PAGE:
Oldest depiction of female form shows that modern archaeologists are pornsick misogynists

Thursday, May 14th, 2009 · 90 Comments »
Stuttgart figurine

Female figurine from the Hohle Fels cave near Stuttgart, about 35,000 years old. Interpreted as a pornographic pin-up.

“The Earliest Pornography” says Science Now, describing the 35,000 year old ivory figurine that’s been dug up in a cave near Stuttgart. The tiny statuette is of a female with exaggerated breasts and vulva. According to Paul Mellars, one of the archaeologist twits who commented on the find for Nature, this makes the figurine “pornographic.” Nature is even titling its article, “Prehistoric Pin Up.”

It’s the Venus of Willendorf double standard all over again. Ancient figures of naked pregnant women are interpreted by smirking male archaeologists as pornography, while equally sexualized images of men are assumed to depict gods or shamans. Or even hunters or warriors. Funny, huh?

Consider: phallic images from the Paleolithic are at least 28,000 years old. Neolithic cultures all over the world seemed to have a thing for sculptures with enormous erect phalluses. Ancient civilizations were awash in images of male genitalia, from the Indian lingam to the Egyptian benben to the Greek herm. The Romans even painted phalluses on their doors and wore phallic charms around their necks.

Ithyphallic figure from Lascaux, about 17,000 years old. Interpreted as a shaman.

Ithyphallic figure from Lascaux, about 17,000 years old. Interpreted as a shaman.

But nobody ever interprets this ancient phallic imagery as pornography. Instead, it’s understood to indicate reverence for male sexual potency. No one, for example, has ever suggested that the Lascaux cave dude was a pin-up; he’s assumed to be a shaman. The ithyphallic figurines from the Neolithic — and there are many — are interpreted as gods. And everyone knows that the phalluses of ancient India and Egypt and Greece and Rome represented awesome divine powers of fertility and protection.

Yet an ancient figurine of a nude woman — a life-giving woman, with her vulva ready to bring forth a new human being, and her milk-filled breasts ready to nourish that being — is interpreted as pornography. Just something for a man to whack off to.

It’s not as if there’s no other context in which to interpret the figure. After all, the European Paleolithic is chock full of pregnant-looking female statuettes that are quite similar to this one. By the time we get to the Neolithic, the naked pregnant female is enthroned with lions at her feet, and it’s clear that people are worshipping some kind of female god.

Hohle Fels phallus, about 28,000 years old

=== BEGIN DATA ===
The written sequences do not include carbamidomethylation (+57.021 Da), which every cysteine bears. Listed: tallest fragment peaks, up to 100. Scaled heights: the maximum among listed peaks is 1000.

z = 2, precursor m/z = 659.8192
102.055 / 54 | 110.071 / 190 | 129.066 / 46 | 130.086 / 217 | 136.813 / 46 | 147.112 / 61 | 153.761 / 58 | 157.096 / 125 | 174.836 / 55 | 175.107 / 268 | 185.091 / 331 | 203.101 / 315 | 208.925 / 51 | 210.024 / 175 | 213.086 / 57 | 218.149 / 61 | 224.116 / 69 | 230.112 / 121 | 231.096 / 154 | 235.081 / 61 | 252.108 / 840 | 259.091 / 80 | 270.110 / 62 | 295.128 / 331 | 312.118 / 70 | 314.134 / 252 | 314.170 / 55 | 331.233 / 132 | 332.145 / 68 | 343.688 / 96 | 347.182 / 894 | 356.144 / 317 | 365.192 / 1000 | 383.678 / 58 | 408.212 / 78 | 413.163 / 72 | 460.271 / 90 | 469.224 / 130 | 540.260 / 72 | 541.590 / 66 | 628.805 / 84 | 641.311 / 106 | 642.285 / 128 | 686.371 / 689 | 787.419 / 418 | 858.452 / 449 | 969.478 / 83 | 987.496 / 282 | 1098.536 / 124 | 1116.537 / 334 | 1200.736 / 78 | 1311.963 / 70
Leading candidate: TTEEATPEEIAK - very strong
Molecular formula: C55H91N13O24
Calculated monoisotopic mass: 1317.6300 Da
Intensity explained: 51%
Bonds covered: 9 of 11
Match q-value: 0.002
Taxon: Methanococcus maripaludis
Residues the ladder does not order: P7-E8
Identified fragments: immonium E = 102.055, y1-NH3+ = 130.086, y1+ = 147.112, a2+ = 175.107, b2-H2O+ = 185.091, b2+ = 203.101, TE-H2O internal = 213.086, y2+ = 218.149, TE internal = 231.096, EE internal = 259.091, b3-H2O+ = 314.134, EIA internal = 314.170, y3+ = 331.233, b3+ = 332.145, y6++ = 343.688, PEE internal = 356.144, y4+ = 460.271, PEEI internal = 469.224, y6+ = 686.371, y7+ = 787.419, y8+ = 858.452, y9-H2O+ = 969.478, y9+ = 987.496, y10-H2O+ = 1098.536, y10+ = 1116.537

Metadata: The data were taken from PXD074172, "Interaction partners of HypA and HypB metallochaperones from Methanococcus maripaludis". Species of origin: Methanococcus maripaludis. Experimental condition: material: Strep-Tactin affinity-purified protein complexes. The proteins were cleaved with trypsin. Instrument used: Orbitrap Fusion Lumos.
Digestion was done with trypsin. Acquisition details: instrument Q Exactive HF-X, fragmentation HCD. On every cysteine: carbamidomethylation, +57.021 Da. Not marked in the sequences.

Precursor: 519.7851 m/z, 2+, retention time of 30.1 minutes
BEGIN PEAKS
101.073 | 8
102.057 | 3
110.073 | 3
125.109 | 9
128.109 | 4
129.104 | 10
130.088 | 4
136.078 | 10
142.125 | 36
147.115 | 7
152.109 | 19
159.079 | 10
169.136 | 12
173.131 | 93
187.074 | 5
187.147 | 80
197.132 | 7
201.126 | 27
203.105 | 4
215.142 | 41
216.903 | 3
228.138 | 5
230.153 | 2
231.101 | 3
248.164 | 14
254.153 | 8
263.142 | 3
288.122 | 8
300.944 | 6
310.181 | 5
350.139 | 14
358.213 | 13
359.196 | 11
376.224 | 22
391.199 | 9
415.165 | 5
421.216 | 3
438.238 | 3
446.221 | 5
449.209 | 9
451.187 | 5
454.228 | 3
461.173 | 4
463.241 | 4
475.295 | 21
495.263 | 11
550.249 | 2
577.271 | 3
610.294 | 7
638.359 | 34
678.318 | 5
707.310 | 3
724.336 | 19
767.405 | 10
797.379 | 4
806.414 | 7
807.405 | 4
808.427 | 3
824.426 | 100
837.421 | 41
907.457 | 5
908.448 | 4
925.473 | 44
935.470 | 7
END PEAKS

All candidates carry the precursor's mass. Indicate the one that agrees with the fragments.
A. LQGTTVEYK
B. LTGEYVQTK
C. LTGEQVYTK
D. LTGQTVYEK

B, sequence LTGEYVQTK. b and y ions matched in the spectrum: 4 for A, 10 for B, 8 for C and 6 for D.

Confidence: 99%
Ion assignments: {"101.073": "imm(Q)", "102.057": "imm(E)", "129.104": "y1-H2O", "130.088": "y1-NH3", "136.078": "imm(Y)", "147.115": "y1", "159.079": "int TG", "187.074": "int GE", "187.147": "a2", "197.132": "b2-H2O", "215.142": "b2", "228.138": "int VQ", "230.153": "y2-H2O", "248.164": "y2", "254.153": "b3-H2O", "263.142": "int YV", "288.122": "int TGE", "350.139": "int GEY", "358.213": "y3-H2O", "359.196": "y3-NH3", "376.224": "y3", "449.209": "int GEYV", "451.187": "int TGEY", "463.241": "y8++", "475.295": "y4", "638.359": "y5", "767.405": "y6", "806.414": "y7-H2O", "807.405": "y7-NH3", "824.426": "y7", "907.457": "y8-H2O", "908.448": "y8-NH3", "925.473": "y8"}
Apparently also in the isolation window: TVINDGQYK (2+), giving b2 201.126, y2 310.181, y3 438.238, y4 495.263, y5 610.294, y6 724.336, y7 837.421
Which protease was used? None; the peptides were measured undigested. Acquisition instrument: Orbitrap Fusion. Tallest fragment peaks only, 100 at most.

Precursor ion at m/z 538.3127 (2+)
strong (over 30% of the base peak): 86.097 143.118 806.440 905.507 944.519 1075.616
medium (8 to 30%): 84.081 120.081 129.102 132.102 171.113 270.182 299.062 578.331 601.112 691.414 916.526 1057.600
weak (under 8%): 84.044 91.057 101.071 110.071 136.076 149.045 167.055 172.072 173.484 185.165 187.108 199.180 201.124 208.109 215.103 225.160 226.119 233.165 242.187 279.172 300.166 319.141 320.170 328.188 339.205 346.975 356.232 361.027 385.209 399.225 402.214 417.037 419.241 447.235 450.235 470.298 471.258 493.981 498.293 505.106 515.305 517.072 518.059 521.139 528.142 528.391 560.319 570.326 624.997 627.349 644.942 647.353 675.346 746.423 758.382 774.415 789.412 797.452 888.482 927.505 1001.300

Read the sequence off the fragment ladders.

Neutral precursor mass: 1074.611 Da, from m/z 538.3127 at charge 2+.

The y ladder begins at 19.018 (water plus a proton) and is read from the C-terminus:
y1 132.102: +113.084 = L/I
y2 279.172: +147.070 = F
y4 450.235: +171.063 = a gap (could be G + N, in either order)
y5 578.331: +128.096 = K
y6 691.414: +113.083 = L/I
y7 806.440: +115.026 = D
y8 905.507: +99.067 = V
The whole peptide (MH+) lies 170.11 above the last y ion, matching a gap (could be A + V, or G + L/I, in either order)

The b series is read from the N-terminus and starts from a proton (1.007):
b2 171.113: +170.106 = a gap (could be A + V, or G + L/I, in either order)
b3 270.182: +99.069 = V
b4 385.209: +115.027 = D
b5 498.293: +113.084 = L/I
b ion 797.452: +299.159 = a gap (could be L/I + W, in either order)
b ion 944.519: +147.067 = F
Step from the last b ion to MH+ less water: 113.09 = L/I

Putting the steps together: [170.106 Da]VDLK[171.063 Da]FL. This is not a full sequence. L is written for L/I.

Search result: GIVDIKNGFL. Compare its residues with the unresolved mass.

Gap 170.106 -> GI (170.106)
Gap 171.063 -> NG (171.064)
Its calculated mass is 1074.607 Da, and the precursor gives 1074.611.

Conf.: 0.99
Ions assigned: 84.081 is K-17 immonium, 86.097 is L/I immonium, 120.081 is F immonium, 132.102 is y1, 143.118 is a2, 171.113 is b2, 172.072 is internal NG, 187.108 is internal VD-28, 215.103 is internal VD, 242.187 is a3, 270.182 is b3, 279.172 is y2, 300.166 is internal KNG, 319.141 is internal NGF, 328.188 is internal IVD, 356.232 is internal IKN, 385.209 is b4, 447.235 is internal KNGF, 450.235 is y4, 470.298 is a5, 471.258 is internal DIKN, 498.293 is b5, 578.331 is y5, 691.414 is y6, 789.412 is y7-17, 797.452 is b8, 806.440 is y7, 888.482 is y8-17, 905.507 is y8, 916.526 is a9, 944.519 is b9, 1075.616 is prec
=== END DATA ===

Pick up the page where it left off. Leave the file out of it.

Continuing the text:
Hohle Fels phallus, about 28,000 years old. Interpreted as a symbolic object and ...flint knapper. Yes.

Yet in the Science Now article, the archaeologist who found the figurine is talking about pornographic pin-ups: “I showed it to a male colleague, and his response was, ‘Nothing’s changed in 40,000 years.’” That sentence needs to be bronzed and hung up on a plaque somewhere, because you couldn’t ask for a better demonstration of the classic fallacy of reading the present into the past. The archaeologist assumes the artist who created the figurine was male; why? He assumes the motive was lust; why? Because that’s all he knows. To his mind, the image of a naked woman with big breasts and exposed vulva can only mean one thing: porn! Porn made by men, for men! And so he assumes, without questioning his assumptions, that the image must have meant the same thing 35,000 years ago. No other mental categories for “naked woman” are available to him. His mind is a closed box.

This has been the central flaw of anthropology for as long there’s been anthropology. And even before: the English invaders of North America thought the Iroquois chiefs had concubines who accompanied them everywhere, because they had no other mental categories to account for well-dressed, important-looking women sitting in a council house. It’s the same fallacy that bedevils archaeologists who dig up male skeletons with fancy beads and conclude that the society was male dominant (because powerful people wear jewelry!), and at another site dig up female skeletons with fancy beads and conclude that this society, too, was male dominant (because women have to dress up as sex objects and trophy wives!). Male dominance is all they can imagine. And so no matter what they dig up, they interpret it to fit their mental model.

It’s the fallacy that also drives evolutionary psychology, the central premise of which is that human beings in the African Pleistocene had exactly the same values, beliefs, prejudices, power struggles, goals, and needs as the middle-class white professors and students in a graduate psychology lab in modern-day Santa Barbara, California. And that these same factors are universal and unchanged and true for all time.

That’s not science; it’s circular, self-serving propaganda. This little figurine from Hohle Fels, for example, is going to be used as “proof” that pornography is ancient and natural. I guarantee it. Having been interpreted by pornsick male archaeologists as pornography because that’s all they know, the statuette will now be trotted out by every ev psycho and male supremacist on the planet as “proof” that pornography is eternal, that male dominance is how it’s supposed to be, and that feminists are crazy so shut the fuck up. Look for it in Steven Pinker’s next book.

***